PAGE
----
Miami Dolphins Rookies Forecast

By Charlie Campbell – @draftcampbell

Solid Starter

Xavien Howard, CB, Baylor – Round 2
The Dolphins had a huge hole at corner entering the 2016 NFL Draft. Brent Grimes left the team in the offseason and the position was a weakness even before Grimes departed. Miami had used some picks on the position previously, but those haven’t worked out, and the Dolphins needed some long-term starters at one of the most important positions on the field. The organization was fortunate to land Howard in the second round.

In sampling teams, there was a some variety in draft grades for Howard. One team had a first-round grade on him. A few others had a second-round grade, while one had a late second- to early third-round grade. Scouts say they weren’t expecting Howard to declare for the 2016 NFL Draft, but when he did, they studied him for their reports and were pleasantly surprised, labelling him a talented cover corner. In 2015, Howard totaled 42 tackles with 10 breakups and five interceptions. He snagged four picks as a sophomore.

Howard (6-0, 200) has the size and speed to line up on the outside. Given Miami’s weakness at the position, he should see the field quickly, and I think it won’t be long before Howard is a solid starter for the Dolphins.

Most Likely To Bust

Leonte Carroo, CB, Rutgers – Round 3
I really liked what the Dolphins did in the first two rounds of the 2016 NFL Draft, but I think Round 3 got away from them as they took some flawed players. Carroo was the second of those selections, and according to sources from other teams, he was a serious reach. Other teams had Carroo graded in the middle of the final day of the draft, and not only for off-the-field issues, but also for problems with his skill set translating to the NFL. I think Carroo has serious bust potential.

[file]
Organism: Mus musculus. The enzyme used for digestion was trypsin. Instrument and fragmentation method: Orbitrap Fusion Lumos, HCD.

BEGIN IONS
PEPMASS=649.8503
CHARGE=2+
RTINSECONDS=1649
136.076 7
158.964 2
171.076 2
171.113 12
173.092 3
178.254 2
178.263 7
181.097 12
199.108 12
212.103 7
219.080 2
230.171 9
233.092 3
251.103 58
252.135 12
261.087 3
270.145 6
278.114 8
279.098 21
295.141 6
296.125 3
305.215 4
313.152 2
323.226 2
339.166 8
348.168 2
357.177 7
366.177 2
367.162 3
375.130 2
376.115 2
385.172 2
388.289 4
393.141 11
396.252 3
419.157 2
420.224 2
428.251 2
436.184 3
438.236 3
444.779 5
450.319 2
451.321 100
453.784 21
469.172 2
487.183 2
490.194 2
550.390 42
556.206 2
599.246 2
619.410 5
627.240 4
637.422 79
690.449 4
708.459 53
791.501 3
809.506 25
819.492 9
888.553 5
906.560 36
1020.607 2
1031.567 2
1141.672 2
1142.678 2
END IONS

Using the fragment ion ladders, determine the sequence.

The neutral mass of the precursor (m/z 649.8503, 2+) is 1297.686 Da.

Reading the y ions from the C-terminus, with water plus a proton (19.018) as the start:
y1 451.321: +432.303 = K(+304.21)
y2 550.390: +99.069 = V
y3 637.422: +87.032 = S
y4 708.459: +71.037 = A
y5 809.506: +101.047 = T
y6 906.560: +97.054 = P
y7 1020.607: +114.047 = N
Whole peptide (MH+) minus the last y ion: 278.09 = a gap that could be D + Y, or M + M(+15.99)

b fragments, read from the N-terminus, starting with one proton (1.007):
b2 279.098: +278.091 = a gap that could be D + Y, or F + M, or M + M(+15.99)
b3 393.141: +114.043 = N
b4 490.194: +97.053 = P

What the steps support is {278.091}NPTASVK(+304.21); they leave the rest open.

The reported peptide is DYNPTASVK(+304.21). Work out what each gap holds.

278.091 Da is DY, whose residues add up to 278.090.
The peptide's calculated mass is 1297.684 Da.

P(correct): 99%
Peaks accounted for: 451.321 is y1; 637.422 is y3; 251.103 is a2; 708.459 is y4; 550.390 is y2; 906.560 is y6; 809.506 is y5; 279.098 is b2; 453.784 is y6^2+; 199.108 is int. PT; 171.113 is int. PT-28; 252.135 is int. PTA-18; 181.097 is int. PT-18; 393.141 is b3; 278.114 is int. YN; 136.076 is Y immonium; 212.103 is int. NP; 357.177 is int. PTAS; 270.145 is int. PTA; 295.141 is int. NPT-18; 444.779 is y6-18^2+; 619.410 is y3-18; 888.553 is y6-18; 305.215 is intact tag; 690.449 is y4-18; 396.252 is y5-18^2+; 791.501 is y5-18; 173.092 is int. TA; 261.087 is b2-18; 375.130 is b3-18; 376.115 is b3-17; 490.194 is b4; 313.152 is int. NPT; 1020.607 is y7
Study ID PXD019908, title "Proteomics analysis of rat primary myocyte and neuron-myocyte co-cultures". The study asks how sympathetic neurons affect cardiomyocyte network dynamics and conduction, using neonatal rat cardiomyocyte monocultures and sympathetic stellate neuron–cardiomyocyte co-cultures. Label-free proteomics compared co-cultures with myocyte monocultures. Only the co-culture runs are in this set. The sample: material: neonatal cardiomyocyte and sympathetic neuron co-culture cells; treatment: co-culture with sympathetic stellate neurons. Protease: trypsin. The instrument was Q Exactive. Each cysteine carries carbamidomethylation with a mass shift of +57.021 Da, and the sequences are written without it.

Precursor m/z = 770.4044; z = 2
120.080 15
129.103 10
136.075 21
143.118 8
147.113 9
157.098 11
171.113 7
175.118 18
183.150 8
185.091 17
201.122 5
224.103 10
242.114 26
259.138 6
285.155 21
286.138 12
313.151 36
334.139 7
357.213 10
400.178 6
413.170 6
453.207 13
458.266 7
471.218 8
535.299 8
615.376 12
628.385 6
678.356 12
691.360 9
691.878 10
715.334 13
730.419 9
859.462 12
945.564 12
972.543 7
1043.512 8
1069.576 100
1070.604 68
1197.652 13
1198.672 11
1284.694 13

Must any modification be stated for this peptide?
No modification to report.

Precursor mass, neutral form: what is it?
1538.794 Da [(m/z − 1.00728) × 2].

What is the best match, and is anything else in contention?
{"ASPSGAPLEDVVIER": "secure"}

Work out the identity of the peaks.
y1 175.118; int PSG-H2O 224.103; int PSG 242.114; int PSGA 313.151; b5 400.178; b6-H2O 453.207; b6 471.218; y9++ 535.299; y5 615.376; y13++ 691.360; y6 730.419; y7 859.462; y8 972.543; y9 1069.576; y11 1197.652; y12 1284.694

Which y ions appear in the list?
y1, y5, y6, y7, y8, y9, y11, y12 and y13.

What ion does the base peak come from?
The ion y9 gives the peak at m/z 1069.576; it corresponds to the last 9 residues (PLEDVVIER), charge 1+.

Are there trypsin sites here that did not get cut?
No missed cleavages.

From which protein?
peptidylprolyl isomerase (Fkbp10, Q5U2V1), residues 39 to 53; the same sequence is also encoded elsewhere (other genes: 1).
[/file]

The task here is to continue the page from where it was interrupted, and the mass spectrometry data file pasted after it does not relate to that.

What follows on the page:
Scouts from other teams felt that Carroo (5-11, 217) is is stiff and tight as a route-runner. Part of that could be from his thick build. At the Senior Bowl, Carroo showed a lack of speed and inability to achieve separation from cornerbacks. Thus, I could see Carroo being a disappointment because he could struggle to get open in the NFL with better cover corners challenging him.

Carroo also had a domestic assault arrest in 2015. After a loss, he reportedly picked up his girlfriend and slammed her on a concrete surface. Thus, Carroo has off-the-field issues as well.

Due to the Dolphins’ depth chart, I have a hard time seeing Carroo getting a lot of playing time. He isn’t fast or fluid enough to be a slot receiver in my opinion. The Dolphins have Jarvis Landry established at one spot with 2015 first-rounder DeVante Parker as the other starter on the outside. I don’t think that Carroo is going to beat out either of them or veteran Kenny Stills for playing time.

It wouldn’t surprise me at all if Carroo never breaks through and ends up being a wasted third-round pick for Miami.